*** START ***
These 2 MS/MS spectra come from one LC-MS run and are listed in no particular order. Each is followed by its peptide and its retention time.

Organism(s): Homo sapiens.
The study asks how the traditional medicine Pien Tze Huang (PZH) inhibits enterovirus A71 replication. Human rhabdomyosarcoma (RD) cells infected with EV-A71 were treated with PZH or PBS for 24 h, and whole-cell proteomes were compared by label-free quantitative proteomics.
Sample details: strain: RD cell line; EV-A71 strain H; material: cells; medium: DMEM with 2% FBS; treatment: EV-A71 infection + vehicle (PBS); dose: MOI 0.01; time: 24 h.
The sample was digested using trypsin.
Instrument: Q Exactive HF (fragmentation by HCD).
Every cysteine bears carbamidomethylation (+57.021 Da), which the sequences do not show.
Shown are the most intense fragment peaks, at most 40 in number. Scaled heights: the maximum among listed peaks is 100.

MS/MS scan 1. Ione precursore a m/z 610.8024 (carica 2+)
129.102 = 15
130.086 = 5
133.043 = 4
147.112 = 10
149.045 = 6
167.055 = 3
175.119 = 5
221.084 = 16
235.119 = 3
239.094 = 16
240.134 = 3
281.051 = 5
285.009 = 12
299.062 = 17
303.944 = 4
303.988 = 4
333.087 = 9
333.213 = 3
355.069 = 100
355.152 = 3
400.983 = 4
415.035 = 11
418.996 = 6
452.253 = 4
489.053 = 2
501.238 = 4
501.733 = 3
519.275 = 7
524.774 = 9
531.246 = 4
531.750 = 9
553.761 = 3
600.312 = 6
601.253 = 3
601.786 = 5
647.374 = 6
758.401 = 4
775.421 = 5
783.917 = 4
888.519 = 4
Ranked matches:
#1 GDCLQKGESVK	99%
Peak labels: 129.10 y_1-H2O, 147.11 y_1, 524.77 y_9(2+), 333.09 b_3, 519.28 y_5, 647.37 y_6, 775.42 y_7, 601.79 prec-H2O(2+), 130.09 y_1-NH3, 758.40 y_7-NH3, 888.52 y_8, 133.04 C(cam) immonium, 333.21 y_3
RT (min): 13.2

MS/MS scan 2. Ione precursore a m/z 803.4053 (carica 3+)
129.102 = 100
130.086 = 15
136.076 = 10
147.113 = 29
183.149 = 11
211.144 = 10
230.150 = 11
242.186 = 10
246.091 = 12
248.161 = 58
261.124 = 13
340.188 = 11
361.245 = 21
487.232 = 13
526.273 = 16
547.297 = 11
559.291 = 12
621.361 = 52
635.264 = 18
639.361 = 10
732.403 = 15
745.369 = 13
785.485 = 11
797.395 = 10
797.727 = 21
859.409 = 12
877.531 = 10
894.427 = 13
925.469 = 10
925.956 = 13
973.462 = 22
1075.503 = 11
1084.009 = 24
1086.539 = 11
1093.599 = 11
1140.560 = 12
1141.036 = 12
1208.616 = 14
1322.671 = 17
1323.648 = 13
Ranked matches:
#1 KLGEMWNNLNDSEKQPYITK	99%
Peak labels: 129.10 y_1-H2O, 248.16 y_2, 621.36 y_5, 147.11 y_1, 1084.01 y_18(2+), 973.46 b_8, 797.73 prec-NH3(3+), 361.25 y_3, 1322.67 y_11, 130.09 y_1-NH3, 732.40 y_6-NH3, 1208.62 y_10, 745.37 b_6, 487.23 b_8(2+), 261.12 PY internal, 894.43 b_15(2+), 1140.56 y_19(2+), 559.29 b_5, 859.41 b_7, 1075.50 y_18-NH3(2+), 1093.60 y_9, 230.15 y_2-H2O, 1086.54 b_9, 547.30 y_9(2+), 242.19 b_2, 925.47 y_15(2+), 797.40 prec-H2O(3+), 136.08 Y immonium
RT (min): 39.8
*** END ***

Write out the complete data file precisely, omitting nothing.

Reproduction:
These 2 MS/MS spectra come from one LC-MS run and are listed in no particular order. Each is followed by its peptide and its retention time.

Organism(s): Homo sapiens.
The study asks how the traditional medicine Pien Tze Huang (PZH) inhibits enterovirus A71 replication. Human rhabdomyosarcoma (RD) cells infected with EV-A71 were treated with PZH or PBS for 24 h, and whole-cell proteomes were compared by label-free quantitative proteomics.
Sample details: strain: RD cell line; EV-A71 strain H; material: cells; medium: DMEM with 2% FBS; treatment: EV-A71 infection + vehicle (PBS); dose: MOI 0.01; time: 24 h.
The sample was digested using trypsin.
Instrument: Q Exactive HF (fragmentation by HCD).
Every cysteine bears carbamidomethylation (+57.021 Da), which the sequences do not show.
Shown are the most intense fragment peaks, at most 40 in number. Scaled heights: the maximum among listed peaks is 100.

MS/MS scan 1. Ione precursore a m/z 610.8024 (carica 2+)
129.102 = 15
130.086 = 5
133.043 = 4
147.112 = 10
149.045 = 6
167.055 = 3
175.119 = 5
221.084 = 16
235.119 = 3
239.094 = 16
240.134 = 3
281.051 = 5
285.009 = 12
299.062 = 17
303.944 = 4
303.988 = 4
333.087 = 9
333.213 = 3
355.069 = 100
355.152 = 3
400.983 = 4
415.035 = 11
418.996 = 6
452.253 = 4
489.053 = 2
501.238 = 4
501.733 = 3
519.275 = 7
524.774 = 9
531.246 = 4
531.750 = 9
553.761 = 3
600.312 = 6
601.253 = 3
601.786 = 5
647.374 = 6
758.401 = 4
775.421 = 5
783.917 = 4
888.519 = 4
Ranked matches:
#1 GDCLQKGESVK	99%
Peak labels: 129.10 y_1-H2O, 147.11 y_1, 524.77 y_9(2+), 333.09 b_3, 519.28 y_5, 647.37 y_6, 775.42 y_7, 601.79 prec-H2O(2+), 130.09 y_1-NH3, 758.40 y_7-NH3, 888.52 y_8, 133.04 C(cam) immonium, 333.21 y_3
RT (min): 13.2

MS/MS scan 2. Ione precursore a m/z 803.4053 (carica 3+)
129.102 = 100
130.086 = 15
136.076 = 10
147.113 = 29
183.149 = 11
211.144 = 10
230.150 = 11
242.186 = 10
246.091 = 12
248.161 = 58
261.124 = 13
340.188 = 11
361.245 = 21
487.232 = 13
526.273 = 16
547.297 = 11
559.291 = 12
621.361 = 52
635.264 = 18
639.361 = 10
732.403 = 15
745.369 = 13
785.485 = 11
797.395 = 10
797.727 = 21
859.409 = 12
877.531 = 10
894.427 = 13
925.469 = 10
925.956 = 13
973.462 = 22
1075.503 = 11
1084.009 = 24
1086.539 = 11
1093.599 = 11
1140.560 = 12
1141.036 = 12
1208.616 = 14
1322.671 = 17
1323.648 = 13
Ranked matches:
#1 KLGEMWNNLNDSEKQPYITK	99%
Peak labels: 129.10 y_1-H2O, 248.16 y_2, 621.36 y_5, 147.11 y_1, 1084.01 y_18(2+), 973.46 b_8, 797.73 prec-NH3(3+), 361.25 y_3, 1322.67 y_11, 130.09 y_1-NH3, 732.40 y_6-NH3, 1208.62 y_10, 745.37 b_6, 487.23 b_8(2+), 261.12 PY internal, 894.43 b_15(2+), 1140.56 y_19(2+), 559.29 b_5, 859.41 b_7, 1075.50 y_18-NH3(2+), 1093.60 y_9, 230.15 y_2-H2O, 1086.54 b_9, 547.30 y_9(2+), 242.19 b_2, 925.47 y_15(2+), 797.40 prec-H2O(3+), 136.08 Y immonium
RT (min): 39.8